What is the Aleppo Media Centre (AMC) and who are these ‘media activists’? According to the shadowy, Washington-based ‘Syrian Expatriates Association’, it has coordinated and provided technical and financial aid to the AMC since October 2012. The SEO, in turn, receives hundreds of thousands of dollars in donations from un-named sources. Accountability is minimal, but the links to sectarian terrorist groups is strong. In its 2014 annual report the SEO lists its main areas of humanitarian and development work as Raqqa, Moaddamia, Idlib and Douma: areas dominated by ISIS, al Nusra and other sectarian killers.

Like many other US-created front groups (The Syrian Campaign, the White Helmets), the SEO is committed to the overthrow of the Syrian Government. That also happens to be the aim of the US Government and its longer standing periphery of ‘embedded’ NGOs, such as Human Rights Watch and Amnesty International (USA).

Petitions from academics and Nobel Prize winners have condemned the ‘revolving door’ for officials who move to and from these groups to the US State Department. Indeed it is notable that the main advocates of this style of ‘humanitarian’ proxy war, as practiced against Libya and Syria, come from the ‘liberal’ side of western politics. That is why we see the New York Times and the UK Guardian in the front line of war propaganda against Syria.

Humanitarian intervention also seems to appeal to Amnesty International, which in 1990 backed the false pretexts for the first Persian gulf war, then supported the false pretexts for NATO’s 2011 bombing of Libya. In 2012 the group praised NATO’s ten year occupation of Afghanistan, with the claim that it was advancing women’s rights. In Syria Amnesty has consistently misrepresented the proxy war.

Nevertheless, we must admit that the war propaganda of Washington and its allies, designed to confuse and deflect attention from the horrendous crimes of their own proxy armies, has been quite successful. The myths of a ‘civil war’, of ‘moderate rebels’ and of a Syrian Army doing nothing but ‘targeting civilians’ persist. This is despite open admissions from the most senior of US officials that they and their close allies (mainly the Saudis, Turkey and Qatar) have funded every single terrorist group in Syria, specifically to overthrow the government led by President Bashar al Assad. That is not too complicated. Yet admissions and evidence have little to do with the wartime narrative.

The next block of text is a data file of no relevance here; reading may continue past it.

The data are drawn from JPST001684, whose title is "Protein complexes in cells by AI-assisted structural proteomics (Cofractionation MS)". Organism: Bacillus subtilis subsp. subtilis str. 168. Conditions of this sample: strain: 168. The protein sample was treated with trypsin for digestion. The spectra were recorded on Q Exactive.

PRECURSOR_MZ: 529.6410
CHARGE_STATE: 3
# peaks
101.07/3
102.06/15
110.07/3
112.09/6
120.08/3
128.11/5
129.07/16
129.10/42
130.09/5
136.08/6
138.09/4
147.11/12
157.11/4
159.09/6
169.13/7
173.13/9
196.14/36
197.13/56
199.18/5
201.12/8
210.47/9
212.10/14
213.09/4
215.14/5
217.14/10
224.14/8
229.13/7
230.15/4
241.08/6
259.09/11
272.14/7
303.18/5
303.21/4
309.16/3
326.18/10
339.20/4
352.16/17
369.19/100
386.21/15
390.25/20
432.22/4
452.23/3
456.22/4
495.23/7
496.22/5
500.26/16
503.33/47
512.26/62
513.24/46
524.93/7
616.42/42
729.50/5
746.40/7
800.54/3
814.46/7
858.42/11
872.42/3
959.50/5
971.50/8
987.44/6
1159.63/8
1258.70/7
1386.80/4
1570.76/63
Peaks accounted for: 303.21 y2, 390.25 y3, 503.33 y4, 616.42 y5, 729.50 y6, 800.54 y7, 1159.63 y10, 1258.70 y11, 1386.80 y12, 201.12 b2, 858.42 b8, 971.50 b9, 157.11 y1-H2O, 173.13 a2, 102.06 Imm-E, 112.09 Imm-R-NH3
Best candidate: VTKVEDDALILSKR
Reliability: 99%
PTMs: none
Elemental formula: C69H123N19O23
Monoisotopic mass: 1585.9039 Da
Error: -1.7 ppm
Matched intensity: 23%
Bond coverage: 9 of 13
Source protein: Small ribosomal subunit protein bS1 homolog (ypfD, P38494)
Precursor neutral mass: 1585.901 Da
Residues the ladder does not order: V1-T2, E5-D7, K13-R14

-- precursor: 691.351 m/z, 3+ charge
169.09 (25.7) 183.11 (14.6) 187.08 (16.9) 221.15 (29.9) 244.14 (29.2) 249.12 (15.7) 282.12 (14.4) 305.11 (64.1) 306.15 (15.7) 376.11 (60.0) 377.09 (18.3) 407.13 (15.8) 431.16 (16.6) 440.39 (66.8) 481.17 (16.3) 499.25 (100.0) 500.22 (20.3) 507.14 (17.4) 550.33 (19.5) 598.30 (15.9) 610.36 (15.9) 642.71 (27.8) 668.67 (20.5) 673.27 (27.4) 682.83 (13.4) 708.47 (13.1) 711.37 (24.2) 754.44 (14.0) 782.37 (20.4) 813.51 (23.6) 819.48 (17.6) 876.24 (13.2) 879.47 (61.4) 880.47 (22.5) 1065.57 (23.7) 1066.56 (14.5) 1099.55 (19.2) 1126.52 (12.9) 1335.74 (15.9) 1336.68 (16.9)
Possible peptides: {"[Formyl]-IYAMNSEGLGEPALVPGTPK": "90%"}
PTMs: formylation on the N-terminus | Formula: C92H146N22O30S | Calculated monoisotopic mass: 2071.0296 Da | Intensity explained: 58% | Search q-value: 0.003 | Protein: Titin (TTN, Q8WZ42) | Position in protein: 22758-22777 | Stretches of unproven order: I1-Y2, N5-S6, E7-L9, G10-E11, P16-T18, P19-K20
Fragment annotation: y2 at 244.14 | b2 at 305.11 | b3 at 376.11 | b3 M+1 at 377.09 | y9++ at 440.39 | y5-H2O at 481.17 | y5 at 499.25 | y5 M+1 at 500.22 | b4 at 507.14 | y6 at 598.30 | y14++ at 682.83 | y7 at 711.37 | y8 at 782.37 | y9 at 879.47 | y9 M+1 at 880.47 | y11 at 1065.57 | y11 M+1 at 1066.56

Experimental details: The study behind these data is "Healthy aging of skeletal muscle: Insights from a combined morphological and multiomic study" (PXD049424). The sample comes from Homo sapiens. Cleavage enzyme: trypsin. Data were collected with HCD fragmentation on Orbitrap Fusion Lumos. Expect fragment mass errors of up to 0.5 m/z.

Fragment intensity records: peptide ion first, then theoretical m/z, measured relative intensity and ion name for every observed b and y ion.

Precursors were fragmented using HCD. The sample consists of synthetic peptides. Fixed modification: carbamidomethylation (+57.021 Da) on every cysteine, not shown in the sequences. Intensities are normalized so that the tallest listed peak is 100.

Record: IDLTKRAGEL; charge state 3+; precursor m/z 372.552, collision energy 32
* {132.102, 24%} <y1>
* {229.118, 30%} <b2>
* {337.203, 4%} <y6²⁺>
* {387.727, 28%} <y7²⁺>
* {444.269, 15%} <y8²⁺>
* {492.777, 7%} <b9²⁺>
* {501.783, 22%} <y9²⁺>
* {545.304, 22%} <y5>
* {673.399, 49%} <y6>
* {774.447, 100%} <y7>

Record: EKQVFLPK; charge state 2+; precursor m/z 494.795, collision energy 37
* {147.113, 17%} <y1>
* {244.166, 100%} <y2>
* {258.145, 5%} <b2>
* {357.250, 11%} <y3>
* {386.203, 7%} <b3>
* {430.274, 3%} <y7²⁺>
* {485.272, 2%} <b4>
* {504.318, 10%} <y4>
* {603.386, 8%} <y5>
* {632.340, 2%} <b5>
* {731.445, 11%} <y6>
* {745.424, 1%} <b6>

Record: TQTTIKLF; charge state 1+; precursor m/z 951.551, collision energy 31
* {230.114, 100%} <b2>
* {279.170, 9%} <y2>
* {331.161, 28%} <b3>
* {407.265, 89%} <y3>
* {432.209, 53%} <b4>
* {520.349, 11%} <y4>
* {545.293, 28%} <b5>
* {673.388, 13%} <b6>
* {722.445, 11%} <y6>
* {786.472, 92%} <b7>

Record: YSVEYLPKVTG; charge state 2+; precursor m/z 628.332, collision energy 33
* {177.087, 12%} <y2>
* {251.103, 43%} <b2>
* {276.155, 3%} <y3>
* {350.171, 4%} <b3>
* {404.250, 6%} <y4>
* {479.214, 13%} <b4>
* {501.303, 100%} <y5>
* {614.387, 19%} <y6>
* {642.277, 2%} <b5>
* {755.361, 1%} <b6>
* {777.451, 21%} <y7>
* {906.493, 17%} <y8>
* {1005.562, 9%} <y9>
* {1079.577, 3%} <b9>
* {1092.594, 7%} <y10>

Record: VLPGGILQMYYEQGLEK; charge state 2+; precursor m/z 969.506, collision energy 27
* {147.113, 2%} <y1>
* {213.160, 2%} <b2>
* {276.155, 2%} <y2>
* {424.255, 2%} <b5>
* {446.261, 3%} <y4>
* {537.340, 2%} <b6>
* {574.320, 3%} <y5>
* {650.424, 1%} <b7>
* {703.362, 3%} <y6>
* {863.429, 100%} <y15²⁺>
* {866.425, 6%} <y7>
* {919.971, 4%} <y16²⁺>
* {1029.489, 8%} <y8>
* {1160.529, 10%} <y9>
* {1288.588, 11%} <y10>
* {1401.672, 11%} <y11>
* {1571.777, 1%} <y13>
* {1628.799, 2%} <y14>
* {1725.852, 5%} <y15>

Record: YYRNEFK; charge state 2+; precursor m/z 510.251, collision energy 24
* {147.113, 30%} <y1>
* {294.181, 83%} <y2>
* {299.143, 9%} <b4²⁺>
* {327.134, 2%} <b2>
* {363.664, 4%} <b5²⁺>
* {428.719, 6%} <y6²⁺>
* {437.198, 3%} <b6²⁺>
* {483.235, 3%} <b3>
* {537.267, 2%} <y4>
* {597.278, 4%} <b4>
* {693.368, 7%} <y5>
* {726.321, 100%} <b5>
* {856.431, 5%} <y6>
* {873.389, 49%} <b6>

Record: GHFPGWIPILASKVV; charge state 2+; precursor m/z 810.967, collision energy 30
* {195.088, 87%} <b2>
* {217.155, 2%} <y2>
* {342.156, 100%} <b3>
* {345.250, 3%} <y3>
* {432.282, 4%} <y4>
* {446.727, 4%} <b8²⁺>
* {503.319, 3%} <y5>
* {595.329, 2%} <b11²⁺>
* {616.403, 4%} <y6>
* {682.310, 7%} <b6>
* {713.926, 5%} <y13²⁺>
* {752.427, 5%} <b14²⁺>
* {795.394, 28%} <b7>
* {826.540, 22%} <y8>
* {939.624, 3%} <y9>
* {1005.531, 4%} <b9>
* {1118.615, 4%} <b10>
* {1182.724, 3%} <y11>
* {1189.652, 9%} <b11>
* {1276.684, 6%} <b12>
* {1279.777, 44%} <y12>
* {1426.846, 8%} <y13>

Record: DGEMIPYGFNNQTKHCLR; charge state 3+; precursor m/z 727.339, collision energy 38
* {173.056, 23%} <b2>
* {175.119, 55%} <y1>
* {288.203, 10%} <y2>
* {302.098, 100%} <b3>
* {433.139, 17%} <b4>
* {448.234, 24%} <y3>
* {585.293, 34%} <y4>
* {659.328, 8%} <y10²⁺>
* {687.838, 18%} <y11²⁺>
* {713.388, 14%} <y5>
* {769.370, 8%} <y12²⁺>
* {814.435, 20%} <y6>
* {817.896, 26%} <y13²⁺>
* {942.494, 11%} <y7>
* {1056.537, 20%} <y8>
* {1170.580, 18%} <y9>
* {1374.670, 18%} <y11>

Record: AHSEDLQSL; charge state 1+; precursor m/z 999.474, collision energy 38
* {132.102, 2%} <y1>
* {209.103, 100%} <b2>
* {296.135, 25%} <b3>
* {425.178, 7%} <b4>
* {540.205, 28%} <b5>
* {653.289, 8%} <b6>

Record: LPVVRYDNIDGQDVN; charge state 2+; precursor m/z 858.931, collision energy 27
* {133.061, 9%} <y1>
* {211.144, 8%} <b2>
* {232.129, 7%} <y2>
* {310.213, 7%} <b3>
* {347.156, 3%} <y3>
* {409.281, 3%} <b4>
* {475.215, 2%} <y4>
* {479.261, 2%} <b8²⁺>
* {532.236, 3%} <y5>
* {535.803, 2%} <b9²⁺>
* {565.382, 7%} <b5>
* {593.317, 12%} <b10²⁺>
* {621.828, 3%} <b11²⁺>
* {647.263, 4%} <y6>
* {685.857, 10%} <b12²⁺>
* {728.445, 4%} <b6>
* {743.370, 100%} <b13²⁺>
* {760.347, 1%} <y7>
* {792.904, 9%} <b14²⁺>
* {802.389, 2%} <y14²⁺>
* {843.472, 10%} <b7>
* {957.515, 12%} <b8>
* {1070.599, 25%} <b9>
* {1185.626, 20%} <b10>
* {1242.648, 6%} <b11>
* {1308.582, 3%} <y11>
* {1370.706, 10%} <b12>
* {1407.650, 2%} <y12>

The actual character of the war on Syria involves the great powers using the most reactionary forces in the region (sectarian mercenaries, drawing on Saudi-wahhabi ideology) to destroy yet another independent state.

In reality there has really only been one war in the Middle East over the past 15 years. This new ‘great game’ was unleashed by the Bush regime in 2001, trampling Afghanistan and Iraq, stalking Iran, including Israel’s failure to crush Hezbollah and Obama’s destruction of little Libya.

Yet with the growth of the Syrian alliance this great game has hit a wall. A realignment of forces in the region means the plan is set to unravel.

*Professor Tim Anderson is a distinguished author and senior lecturer of political economy at the University of Sydney, Australia. Author of the ‘The Dirty War on Syria’, he has been largely published on various issues particularly the Syrian crisis.